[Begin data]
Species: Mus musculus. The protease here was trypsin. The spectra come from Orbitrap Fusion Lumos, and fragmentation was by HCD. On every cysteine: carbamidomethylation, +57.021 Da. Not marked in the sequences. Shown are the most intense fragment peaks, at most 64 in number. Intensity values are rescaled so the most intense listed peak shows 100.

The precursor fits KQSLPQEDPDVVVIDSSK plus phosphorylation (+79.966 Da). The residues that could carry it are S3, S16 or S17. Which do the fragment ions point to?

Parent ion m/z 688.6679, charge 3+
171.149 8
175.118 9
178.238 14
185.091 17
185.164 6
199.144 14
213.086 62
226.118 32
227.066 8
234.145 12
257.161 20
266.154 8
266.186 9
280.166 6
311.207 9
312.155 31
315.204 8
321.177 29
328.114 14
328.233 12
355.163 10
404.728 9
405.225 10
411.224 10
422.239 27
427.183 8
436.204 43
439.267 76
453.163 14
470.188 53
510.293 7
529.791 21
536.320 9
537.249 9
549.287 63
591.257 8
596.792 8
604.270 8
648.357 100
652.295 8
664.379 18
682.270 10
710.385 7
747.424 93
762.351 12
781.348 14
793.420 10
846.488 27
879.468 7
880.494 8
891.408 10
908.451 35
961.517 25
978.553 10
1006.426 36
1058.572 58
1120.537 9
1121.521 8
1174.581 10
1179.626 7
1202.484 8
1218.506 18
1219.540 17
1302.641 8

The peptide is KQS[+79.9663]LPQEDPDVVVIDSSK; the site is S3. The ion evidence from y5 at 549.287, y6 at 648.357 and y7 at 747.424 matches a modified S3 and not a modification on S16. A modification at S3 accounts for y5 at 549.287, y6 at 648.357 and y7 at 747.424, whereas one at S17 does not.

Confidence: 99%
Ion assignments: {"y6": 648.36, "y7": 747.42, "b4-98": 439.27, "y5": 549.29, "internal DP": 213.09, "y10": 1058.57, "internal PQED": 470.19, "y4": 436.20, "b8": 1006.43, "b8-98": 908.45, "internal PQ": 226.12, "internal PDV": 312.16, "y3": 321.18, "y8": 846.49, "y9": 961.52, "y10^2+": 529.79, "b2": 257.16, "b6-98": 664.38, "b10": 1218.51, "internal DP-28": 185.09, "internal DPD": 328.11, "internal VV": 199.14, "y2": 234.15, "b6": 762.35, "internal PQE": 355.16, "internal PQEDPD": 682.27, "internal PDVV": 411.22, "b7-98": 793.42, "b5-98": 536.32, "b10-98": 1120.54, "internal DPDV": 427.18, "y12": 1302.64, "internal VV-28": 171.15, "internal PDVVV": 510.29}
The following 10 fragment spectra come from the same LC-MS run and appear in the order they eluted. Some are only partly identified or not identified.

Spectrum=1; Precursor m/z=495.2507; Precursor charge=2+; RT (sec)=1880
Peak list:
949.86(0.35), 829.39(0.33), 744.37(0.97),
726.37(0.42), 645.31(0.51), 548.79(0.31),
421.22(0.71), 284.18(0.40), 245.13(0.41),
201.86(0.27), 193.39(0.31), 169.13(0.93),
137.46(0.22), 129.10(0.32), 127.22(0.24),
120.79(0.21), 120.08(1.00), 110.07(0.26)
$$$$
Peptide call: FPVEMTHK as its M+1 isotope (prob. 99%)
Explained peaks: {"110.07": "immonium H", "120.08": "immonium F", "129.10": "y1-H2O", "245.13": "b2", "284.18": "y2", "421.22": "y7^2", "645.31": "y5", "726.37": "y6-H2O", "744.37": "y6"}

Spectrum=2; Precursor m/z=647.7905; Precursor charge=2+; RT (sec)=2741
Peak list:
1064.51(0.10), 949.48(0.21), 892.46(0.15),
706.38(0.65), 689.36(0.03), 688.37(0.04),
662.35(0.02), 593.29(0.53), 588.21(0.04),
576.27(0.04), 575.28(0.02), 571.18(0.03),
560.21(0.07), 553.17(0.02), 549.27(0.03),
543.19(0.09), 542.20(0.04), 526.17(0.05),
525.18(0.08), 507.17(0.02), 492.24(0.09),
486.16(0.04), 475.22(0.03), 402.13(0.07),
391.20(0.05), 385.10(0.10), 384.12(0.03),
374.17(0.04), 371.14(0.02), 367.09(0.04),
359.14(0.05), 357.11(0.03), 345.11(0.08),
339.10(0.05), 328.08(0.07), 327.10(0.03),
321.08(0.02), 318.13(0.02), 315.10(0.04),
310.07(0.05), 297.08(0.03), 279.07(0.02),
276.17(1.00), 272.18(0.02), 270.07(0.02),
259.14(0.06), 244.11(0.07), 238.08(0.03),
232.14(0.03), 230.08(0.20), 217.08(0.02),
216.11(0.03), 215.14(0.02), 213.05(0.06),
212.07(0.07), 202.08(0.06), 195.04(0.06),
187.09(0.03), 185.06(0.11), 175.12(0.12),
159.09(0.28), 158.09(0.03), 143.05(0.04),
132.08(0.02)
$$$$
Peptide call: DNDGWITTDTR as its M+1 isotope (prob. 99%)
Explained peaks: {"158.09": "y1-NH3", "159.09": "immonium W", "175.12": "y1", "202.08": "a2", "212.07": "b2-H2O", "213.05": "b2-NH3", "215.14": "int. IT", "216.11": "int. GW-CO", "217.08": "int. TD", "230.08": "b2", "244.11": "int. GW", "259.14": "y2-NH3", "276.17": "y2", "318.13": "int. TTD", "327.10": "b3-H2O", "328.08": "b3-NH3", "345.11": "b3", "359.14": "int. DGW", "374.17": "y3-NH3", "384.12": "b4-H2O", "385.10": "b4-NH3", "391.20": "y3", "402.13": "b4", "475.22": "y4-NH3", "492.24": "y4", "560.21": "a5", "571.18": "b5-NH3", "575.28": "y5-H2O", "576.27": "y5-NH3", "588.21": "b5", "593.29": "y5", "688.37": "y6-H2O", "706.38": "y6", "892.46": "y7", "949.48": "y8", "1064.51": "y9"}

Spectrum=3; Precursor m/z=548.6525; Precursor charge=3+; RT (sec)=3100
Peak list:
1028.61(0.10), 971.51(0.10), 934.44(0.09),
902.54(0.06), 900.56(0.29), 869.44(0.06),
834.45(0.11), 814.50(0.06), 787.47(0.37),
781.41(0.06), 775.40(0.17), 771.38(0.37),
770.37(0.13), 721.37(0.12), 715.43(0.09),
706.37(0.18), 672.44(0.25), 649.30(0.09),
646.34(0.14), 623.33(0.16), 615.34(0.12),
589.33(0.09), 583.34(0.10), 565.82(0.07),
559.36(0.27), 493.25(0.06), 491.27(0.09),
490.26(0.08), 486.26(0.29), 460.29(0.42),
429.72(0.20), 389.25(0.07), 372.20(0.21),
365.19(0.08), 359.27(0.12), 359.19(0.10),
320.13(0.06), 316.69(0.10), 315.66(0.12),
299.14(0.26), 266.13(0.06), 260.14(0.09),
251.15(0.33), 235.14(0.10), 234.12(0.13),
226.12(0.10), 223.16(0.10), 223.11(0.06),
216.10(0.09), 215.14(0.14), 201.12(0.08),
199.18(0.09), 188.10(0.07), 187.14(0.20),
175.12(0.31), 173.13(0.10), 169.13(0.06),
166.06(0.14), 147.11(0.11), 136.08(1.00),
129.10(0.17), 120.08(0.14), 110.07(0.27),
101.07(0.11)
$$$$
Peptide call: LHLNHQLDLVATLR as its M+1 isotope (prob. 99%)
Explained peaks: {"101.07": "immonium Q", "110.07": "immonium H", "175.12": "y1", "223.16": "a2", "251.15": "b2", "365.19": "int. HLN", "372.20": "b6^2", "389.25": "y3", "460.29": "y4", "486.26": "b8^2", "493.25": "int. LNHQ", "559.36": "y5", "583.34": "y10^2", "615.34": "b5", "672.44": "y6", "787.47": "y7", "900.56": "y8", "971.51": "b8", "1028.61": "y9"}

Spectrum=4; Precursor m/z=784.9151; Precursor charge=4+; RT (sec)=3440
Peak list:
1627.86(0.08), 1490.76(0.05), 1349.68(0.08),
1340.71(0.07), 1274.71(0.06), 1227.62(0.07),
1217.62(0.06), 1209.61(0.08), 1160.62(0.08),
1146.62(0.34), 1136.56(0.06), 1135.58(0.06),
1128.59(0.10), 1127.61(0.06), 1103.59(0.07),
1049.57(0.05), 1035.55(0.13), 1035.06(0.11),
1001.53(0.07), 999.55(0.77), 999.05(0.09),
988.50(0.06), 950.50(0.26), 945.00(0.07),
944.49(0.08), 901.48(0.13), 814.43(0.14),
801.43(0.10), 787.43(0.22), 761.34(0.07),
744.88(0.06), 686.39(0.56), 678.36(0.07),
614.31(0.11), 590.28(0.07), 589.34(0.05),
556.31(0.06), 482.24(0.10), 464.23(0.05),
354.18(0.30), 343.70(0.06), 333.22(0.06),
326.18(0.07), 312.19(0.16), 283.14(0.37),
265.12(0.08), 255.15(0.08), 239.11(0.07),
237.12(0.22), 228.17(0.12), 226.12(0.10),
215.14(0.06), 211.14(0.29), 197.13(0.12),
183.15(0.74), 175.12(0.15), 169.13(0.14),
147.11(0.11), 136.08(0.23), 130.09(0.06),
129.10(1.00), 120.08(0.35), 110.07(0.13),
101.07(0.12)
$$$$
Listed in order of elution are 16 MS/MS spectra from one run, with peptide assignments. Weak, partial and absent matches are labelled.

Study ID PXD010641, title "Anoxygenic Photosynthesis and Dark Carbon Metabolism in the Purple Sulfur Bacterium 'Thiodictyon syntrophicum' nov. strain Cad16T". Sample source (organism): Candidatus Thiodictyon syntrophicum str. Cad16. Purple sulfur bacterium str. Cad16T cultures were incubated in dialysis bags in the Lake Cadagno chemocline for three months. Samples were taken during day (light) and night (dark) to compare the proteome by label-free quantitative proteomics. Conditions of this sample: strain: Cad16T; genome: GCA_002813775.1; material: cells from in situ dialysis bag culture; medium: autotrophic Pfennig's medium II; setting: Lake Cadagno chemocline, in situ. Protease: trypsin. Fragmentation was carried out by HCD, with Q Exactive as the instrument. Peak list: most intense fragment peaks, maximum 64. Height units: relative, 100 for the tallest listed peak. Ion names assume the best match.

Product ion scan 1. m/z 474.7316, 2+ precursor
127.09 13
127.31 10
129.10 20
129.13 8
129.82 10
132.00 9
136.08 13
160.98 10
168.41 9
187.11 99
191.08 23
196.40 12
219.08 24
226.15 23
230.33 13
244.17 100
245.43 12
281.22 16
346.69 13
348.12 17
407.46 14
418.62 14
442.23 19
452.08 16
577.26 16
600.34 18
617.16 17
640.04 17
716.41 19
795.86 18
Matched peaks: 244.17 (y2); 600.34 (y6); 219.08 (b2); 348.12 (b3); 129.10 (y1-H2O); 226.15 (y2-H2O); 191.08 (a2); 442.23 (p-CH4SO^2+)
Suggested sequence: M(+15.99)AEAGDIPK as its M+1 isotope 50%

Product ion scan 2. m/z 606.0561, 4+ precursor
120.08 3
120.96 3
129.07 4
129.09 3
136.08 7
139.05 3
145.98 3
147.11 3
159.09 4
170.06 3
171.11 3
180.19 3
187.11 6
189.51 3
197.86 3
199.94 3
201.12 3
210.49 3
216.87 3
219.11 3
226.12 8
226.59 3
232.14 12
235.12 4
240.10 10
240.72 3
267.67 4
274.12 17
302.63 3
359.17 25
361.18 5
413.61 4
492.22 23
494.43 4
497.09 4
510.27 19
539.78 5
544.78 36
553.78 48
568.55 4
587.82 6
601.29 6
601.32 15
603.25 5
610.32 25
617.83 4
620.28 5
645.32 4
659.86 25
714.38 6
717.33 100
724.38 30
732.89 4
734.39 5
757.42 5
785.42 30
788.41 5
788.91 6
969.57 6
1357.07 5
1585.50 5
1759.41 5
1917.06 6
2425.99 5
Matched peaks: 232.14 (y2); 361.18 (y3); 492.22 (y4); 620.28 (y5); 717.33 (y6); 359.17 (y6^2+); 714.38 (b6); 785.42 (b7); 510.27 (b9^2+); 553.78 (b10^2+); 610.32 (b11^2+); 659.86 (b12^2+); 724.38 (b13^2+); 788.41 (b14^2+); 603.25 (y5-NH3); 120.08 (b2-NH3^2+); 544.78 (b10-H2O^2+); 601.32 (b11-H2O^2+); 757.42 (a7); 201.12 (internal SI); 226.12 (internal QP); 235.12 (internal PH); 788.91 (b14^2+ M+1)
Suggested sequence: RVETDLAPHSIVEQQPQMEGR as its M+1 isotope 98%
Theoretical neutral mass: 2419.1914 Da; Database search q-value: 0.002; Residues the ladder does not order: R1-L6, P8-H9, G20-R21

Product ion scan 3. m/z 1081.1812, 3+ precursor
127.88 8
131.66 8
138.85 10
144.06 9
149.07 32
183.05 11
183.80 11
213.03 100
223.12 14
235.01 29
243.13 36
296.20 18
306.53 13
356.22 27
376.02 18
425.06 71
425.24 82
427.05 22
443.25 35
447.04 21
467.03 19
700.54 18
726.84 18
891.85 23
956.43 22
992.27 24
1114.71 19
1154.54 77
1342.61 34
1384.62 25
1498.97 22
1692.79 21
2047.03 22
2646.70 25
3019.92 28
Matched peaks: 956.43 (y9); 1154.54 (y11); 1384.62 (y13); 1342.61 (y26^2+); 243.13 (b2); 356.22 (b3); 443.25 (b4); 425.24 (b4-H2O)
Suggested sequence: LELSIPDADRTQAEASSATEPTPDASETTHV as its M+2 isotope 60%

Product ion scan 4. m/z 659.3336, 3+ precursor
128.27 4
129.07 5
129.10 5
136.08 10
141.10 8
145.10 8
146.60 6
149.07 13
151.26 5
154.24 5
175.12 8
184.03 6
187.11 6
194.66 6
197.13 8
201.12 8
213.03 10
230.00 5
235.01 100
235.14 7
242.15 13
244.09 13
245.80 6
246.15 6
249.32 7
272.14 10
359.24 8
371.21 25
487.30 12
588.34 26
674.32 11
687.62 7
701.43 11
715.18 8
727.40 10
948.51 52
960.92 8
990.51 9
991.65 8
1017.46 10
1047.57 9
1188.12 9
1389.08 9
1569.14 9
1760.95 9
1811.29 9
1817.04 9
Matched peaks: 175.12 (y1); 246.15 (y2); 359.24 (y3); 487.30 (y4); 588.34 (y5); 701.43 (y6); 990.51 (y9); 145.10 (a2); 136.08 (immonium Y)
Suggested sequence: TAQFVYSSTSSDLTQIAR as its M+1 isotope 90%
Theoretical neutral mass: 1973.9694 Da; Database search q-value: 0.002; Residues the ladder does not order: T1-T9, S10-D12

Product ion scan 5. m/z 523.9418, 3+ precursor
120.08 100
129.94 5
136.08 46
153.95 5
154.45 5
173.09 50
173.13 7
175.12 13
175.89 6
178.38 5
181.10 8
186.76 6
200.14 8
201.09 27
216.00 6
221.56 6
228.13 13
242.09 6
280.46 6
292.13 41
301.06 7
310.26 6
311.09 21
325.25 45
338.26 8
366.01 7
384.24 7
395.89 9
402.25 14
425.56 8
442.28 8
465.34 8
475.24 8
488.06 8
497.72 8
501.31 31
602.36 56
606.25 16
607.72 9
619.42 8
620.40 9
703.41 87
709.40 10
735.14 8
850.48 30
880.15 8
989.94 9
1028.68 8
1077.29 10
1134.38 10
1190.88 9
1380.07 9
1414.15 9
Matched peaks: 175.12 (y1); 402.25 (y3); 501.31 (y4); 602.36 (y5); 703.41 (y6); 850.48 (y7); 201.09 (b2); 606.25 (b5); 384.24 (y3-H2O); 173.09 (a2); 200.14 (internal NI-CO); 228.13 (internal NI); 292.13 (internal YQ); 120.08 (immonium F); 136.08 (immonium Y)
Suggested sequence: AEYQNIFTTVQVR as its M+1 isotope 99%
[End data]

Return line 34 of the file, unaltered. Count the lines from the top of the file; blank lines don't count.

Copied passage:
510.293 7